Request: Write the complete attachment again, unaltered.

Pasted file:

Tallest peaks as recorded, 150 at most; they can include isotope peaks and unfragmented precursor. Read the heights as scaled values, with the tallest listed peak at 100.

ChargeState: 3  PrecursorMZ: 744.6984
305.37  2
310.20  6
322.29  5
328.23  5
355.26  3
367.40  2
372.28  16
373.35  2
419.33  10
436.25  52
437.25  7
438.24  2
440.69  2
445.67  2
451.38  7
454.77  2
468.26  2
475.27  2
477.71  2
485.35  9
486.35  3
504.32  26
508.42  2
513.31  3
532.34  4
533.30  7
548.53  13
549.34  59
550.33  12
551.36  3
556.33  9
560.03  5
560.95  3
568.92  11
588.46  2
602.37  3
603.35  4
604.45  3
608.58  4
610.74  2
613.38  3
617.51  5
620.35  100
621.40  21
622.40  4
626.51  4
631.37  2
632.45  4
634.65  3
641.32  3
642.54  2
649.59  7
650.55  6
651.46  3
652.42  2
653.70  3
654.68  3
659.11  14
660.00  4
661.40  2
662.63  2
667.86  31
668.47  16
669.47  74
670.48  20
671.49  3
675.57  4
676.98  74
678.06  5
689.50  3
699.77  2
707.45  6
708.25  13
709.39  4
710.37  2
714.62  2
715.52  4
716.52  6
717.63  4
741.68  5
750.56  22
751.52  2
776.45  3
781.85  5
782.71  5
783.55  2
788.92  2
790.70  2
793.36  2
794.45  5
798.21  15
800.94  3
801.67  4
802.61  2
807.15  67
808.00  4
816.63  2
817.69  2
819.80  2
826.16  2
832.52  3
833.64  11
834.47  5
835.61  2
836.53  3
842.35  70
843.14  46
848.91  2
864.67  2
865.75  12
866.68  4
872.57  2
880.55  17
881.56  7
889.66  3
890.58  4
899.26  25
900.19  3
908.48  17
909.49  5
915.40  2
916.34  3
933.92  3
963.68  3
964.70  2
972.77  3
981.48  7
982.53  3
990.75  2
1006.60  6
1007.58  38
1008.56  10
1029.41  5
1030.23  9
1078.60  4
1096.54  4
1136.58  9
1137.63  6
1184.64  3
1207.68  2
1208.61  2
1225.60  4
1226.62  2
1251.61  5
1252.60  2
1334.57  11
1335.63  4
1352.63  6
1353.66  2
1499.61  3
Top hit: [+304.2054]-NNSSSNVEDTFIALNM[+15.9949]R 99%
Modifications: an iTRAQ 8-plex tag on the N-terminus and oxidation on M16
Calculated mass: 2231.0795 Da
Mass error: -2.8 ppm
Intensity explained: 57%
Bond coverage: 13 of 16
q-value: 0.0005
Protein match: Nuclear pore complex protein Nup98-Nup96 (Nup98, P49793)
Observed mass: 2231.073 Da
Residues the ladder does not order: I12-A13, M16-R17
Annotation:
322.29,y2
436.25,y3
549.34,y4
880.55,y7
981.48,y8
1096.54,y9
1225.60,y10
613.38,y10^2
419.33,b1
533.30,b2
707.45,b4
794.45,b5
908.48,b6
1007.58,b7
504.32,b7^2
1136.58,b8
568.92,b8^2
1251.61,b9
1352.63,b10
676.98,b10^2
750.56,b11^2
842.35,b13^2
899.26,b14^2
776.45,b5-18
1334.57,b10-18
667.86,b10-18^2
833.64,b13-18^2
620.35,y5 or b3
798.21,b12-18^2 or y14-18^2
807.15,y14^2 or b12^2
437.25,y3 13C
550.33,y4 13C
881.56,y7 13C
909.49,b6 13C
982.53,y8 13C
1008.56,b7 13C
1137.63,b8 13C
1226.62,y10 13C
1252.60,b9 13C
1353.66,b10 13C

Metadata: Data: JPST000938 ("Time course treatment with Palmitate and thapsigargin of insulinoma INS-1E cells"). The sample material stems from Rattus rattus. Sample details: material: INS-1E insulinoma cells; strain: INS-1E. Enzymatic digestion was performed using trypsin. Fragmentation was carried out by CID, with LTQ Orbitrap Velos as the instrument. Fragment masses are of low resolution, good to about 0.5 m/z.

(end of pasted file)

Tallest peaks as recorded, 150 at most; they can include isotope peaks and unfragmented precursor. Read the heights as scaled values, with the tallest listed peak at 100.

ChargeState: 3  PrecursorMZ: 744.6984
305.37  2
310.20  6
322.29  5
328.23  5
355.26  3
367.40  2
372.28  16
373.35  2
419.33  10
436.25  52
437.25  7
438.24  2
440.69  2
445.67  2
451.38  7
454.77  2
468.26  2
475.27  2
477.71  2
485.35  9
486.35  3
504.32  26
508.42  2
513.31  3
532.34  4
533.30  7
548.53  13
549.34  59
550.33  12
551.36  3
556.33  9
560.03  5
560.95  3
568.92  11
588.46  2
602.37  3
603.35  4
604.45  3
608.58  4
610.74  2
613.38  3
617.51  5
620.35  100
621.40  21
622.40  4
626.51  4
631.37  2
632.45  4
634.65  3
641.32  3
642.54  2
649.59  7
650.55  6
651.46  3
652.42  2
653.70  3
654.68  3
659.11  14
660.00  4
661.40  2
662.63  2
667.86  31
668.47  16
669.47  74
670.48  20
671.49  3
675.57  4
676.98  74
678.06  5
689.50  3
699.77  2
707.45  6
708.25  13
709.39  4
710.37  2
714.62  2
715.52  4
716.52  6
717.63  4
741.68  5
750.56  22
751.52  2
776.45  3
781.85  5
782.71  5
783.55  2
788.92  2
790.70  2
793.36  2
794.45  5
798.21  15
800.94  3
801.67  4
802.61  2
807.15  67
808.00  4
816.63  2
817.69  2
819.80  2
826.16  2
832.52  3
833.64  11
834.47  5
835.61  2
836.53  3
842.35  70
843.14  46
848.91  2
864.67  2
865.75  12
866.68  4
872.57  2
880.55  17
881.56  7
889.66  3
890.58  4
899.26  25
900.19  3
908.48  17
909.49  5
915.40  2
916.34  3
933.92  3
963.68  3
964.70  2
972.77  3
981.48  7
982.53  3
990.75  2
1006.60  6
1007.58  38
1008.56  10
1029.41  5
1030.23  9
1078.60  4
1096.54  4
1136.58  9
1137.63  6
1184.64  3
1207.68  2
1208.61  2
1225.60  4
1226.62  2
1251.61  5
1252.60  2
1334.57  11
1335.63  4
1352.63  6
1353.66  2
1499.61  3
Top hit: [+304.2054]-NNSSSNVEDTFIALNM[+15.9949]R 99%
Modifications: an iTRAQ 8-plex tag on the N-terminus and oxidation on M16
Calculated mass: 2231.0795 Da
Mass error: -2.8 ppm
Intensity explained: 57%
Bond coverage: 13 of 16
q-value: 0.0005
Protein match: Nuclear pore complex protein Nup98-Nup96 (Nup98, P49793)
Observed mass: 2231.073 Da
Residues the ladder does not order: I12-A13, M16-R17
Annotation:
322.29,y2
436.25,y3
549.34,y4
880.55,y7
981.48,y8
1096.54,y9
1225.60,y10
613.38,y10^2
419.33,b1
533.30,b2
707.45,b4
794.45,b5
908.48,b6
1007.58,b7
504.32,b7^2
1136.58,b8
568.92,b8^2
1251.61,b9
1352.63,b10
676.98,b10^2
750.56,b11^2
842.35,b13^2
899.26,b14^2
776.45,b5-18
1334.57,b10-18
667.86,b10-18^2
833.64,b13-18^2
620.35,y5 or b3
798.21,b12-18^2 or y14-18^2
807.15,y14^2 or b12^2
437.25,y3 13C
550.33,y4 13C
881.56,y7 13C
909.49,b6 13C
982.53,y8 13C
1008.56,b7 13C
1137.63,b8 13C
1226.62,y10 13C
1252.60,b9 13C
1353.66,b10 13C

Metadata: Data: JPST000938 ("Time course treatment with Palmitate and thapsigargin of insulinoma INS-1E cells"). The sample material stems from Rattus rattus. Sample details: material: INS-1E insulinoma cells; strain: INS-1E. Enzymatic digestion was performed using trypsin. Fragmentation was carried out by CID, with LTQ Orbitrap Velos as the instrument. Fragment masses are of low resolution, good to about 0.5 m/z.